- Daily Zen
Prototype Vehicles Lab (PROVE Lab) at California Polytechnic State University has developed solar car that can reach 65mph without any battery.
The solar-powered car is a result of two and a half years of hard work. It was designed using hundreds of hours of simulation, along with wind tunnel testing for the aerodynamics. The vehicle produces a couple kilograms of aerodynamic drag. It is powered by an array of 2kW solar panels, and unlike other solar cars, it can travel up to 65mph without any battery.
PROVE Lab’s aim is to develop solar cars in a cost-effective way. While the solar vehicle is not ready for production yet, it is designed using advanced materials, aerodynamics, and innovation.
A single electric motor used in the solar vehicle is 97% efficient and is able to convert all available power into speed. The current record for a solar car is 56mph, while the solar-powered car ‘Dawn’ developed by PROVE Lab can reach a freeway speed limit of 65mph.
At the moment, the vehicle has no steering wheel. In order to get in and out of the car, one has to pitch up and forward the top half of the car. To design the solar vehicle, the team at PROVE Lab chose 605 individual solar cells to create the array. The design is similar to the kind seen on rooftops around the world.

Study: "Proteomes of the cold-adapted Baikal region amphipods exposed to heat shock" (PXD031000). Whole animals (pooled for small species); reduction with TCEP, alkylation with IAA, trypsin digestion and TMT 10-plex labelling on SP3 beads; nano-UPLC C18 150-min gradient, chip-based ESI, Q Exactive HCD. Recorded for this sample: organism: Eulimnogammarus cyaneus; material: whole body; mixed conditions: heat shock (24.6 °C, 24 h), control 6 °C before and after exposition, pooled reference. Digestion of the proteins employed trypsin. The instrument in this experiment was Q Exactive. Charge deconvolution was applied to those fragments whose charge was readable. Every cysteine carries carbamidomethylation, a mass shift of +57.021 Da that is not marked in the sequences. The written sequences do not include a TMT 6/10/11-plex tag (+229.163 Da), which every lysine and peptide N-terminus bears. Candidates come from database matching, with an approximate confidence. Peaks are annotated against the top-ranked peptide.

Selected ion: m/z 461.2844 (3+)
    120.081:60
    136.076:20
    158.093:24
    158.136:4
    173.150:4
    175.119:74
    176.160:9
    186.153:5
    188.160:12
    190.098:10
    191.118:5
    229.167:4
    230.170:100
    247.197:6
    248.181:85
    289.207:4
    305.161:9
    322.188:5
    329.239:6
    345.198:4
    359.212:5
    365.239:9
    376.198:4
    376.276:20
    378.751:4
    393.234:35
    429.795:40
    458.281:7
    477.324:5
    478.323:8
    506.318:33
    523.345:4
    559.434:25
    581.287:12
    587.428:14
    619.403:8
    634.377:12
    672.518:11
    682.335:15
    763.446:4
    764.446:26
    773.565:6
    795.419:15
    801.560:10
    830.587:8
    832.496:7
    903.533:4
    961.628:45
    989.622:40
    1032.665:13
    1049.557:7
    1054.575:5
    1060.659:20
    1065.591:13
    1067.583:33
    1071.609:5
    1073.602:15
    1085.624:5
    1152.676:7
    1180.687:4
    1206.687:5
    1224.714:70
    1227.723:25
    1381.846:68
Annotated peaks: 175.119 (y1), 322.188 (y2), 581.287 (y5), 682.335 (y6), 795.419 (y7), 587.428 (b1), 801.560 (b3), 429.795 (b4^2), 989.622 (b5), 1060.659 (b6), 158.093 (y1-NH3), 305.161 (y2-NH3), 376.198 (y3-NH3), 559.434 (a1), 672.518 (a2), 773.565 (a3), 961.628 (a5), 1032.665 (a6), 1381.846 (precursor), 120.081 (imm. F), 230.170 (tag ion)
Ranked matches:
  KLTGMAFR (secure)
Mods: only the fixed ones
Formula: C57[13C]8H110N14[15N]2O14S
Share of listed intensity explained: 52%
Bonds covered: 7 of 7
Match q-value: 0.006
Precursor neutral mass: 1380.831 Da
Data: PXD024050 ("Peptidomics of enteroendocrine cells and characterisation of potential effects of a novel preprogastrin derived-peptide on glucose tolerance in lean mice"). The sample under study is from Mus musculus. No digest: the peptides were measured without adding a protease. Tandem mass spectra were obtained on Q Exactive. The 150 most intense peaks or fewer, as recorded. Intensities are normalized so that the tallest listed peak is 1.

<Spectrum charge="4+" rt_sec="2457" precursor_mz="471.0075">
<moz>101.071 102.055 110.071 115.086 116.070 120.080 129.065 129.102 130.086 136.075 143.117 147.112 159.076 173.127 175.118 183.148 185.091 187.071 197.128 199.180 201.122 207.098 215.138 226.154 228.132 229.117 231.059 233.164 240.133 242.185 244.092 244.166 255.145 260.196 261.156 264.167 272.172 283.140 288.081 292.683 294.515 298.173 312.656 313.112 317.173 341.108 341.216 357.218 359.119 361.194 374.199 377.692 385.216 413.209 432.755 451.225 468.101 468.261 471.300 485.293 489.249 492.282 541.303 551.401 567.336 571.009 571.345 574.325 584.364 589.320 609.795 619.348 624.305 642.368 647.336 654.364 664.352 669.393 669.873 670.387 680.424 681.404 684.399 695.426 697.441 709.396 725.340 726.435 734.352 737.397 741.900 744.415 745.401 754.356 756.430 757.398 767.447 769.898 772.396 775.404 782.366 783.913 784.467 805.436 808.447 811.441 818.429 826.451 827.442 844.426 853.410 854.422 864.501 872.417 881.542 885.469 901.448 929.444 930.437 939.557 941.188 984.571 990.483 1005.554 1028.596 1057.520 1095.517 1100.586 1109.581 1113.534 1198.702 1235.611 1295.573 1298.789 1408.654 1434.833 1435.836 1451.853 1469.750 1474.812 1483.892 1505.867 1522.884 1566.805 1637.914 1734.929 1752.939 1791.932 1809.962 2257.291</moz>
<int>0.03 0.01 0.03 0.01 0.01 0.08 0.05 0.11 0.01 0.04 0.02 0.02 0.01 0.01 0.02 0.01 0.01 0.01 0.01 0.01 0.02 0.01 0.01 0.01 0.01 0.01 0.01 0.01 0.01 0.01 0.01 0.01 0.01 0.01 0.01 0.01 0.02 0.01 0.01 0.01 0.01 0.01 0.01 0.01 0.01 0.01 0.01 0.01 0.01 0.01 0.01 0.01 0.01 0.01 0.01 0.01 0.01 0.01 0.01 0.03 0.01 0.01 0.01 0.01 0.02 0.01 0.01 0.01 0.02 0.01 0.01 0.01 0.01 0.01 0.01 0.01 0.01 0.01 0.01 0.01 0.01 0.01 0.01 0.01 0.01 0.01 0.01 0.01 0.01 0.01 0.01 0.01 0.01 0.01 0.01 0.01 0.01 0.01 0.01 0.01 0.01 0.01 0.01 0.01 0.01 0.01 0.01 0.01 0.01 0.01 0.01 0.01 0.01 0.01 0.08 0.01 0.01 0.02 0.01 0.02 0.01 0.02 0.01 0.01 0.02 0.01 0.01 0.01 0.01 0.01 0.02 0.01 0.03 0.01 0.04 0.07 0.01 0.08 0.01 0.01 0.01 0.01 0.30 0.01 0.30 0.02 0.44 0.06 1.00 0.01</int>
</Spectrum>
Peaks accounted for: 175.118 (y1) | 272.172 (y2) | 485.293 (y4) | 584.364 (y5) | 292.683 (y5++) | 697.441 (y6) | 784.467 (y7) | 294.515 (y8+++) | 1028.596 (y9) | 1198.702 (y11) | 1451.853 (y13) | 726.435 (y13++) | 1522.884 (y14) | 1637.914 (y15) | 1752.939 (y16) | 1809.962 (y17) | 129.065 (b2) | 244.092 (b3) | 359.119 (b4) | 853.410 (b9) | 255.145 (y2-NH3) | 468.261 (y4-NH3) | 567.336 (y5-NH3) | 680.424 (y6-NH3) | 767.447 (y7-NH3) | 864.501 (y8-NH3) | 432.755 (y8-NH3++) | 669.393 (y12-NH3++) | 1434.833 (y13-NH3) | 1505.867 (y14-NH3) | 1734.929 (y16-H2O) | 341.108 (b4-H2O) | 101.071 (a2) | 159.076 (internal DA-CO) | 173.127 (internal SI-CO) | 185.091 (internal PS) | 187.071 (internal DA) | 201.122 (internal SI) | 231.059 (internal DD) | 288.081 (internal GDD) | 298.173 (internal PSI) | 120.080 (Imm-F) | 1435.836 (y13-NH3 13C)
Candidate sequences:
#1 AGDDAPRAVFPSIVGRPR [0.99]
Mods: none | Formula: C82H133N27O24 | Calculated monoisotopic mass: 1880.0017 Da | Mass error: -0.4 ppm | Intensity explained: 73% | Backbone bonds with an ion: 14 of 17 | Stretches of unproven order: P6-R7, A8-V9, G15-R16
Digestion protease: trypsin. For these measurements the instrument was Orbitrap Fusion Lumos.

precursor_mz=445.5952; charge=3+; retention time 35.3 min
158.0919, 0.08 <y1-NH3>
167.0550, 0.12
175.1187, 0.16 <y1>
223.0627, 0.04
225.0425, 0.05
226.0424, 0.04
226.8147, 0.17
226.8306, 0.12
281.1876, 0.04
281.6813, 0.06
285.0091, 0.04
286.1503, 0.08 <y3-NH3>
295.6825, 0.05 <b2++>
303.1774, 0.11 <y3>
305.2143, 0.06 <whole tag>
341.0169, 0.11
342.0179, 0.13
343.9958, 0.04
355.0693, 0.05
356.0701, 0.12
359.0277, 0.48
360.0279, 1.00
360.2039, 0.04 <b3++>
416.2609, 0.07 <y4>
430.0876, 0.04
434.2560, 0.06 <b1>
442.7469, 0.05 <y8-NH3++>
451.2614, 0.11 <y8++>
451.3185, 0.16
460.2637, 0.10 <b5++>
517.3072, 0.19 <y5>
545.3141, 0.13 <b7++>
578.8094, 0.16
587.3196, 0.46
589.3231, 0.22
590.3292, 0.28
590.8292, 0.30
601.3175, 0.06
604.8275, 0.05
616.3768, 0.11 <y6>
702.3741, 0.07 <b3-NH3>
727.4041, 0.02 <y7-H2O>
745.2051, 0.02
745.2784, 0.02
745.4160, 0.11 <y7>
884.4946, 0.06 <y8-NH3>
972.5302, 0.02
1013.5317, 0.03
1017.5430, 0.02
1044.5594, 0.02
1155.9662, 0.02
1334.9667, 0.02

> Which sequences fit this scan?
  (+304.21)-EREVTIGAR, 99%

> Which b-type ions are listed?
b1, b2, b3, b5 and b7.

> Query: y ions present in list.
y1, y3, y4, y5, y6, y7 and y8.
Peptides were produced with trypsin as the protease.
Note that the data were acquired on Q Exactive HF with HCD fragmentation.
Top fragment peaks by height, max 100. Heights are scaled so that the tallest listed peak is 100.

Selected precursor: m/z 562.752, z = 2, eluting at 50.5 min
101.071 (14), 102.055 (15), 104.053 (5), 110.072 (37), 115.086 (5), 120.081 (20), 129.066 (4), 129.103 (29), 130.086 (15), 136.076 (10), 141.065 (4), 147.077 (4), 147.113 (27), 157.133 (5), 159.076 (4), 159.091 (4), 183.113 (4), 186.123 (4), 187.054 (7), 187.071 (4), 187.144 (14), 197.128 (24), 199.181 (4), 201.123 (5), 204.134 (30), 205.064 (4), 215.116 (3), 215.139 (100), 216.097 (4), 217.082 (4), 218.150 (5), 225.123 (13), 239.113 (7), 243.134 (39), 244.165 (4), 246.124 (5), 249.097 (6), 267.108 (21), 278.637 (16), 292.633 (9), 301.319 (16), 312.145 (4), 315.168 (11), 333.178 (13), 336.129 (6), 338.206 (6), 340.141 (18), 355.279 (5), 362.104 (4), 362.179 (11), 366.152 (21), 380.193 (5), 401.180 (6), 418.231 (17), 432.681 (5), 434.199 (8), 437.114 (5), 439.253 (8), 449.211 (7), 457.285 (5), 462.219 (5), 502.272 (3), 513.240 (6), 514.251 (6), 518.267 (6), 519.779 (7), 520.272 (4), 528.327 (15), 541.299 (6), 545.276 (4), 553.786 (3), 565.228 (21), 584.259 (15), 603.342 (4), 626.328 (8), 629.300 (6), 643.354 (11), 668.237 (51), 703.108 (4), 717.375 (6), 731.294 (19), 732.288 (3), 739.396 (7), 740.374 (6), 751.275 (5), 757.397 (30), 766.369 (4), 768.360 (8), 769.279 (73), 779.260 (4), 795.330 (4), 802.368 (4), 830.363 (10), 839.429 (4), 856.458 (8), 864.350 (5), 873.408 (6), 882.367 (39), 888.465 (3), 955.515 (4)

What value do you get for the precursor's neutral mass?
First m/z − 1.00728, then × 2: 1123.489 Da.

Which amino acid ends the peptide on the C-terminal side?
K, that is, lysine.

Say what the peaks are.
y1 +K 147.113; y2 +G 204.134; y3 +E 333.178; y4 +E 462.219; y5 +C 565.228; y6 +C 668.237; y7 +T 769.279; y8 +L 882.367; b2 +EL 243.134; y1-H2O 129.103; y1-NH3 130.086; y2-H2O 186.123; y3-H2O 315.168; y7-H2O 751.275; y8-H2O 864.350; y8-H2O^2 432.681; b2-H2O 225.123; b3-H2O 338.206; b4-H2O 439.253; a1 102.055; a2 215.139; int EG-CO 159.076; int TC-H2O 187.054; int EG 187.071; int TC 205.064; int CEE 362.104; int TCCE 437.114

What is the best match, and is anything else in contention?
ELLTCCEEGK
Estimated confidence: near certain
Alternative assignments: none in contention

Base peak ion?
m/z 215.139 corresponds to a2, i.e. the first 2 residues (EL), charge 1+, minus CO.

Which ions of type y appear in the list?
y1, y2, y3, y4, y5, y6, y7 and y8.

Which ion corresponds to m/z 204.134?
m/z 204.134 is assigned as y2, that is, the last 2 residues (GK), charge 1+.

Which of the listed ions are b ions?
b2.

Every single part of the car was designed and built by the team, including the accompanying software. For most of the part, the team has used an aerospace-grade carbon fiber, which weighs less than 200kg in total. The lightweight will allow tires to develop more resistance and produce high-performance. One can deploy sensors using a special flag on the upper surface, concealed by solar cells.
The recent surge in development of solar vehicles could transform the global transportation industry. China has developed a road paved with solar panels to power autonomous vehicles. The so-called solar road is decked with mapping sensors and electric-battery rechargers as the nation puts to test the world’s first “intelligent highway.” The intelligent highway technology will be embedded on a 1,080-meter-long stretch of road in the eastern city of Jinan. More than 40,000 vehicles use the road every day, and the solar panels embedded underneath the transparent concrete will generate enough electricity to power highway lights about 800 nearby homes.